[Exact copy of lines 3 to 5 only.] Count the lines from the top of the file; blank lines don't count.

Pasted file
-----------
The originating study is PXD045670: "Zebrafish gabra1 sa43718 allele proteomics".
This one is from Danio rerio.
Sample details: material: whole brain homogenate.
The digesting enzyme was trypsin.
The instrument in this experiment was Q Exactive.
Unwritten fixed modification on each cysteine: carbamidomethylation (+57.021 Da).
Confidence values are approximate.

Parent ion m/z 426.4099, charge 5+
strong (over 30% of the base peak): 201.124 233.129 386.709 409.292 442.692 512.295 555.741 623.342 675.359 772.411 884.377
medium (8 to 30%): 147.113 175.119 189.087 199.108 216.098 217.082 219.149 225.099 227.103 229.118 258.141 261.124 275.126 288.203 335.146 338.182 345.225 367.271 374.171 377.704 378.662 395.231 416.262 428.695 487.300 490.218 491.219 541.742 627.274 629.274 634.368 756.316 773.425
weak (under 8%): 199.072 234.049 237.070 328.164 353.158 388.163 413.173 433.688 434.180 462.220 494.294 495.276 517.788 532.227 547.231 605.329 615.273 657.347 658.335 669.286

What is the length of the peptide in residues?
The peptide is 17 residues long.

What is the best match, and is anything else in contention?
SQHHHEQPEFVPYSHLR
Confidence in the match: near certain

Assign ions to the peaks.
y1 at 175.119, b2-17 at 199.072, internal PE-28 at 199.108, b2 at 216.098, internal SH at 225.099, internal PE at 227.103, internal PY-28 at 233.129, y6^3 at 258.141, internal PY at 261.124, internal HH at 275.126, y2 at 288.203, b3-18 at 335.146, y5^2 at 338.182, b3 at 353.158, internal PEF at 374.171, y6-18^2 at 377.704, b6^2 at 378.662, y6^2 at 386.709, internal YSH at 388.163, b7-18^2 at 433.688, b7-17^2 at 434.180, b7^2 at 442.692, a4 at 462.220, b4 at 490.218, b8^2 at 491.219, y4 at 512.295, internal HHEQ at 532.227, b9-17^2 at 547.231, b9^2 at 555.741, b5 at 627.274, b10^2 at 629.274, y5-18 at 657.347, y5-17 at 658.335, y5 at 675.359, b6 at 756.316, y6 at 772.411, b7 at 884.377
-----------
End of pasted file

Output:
Sample details: material: whole brain homogenate.
The digesting enzyme was trypsin.
The instrument in this experiment was Q Exactive.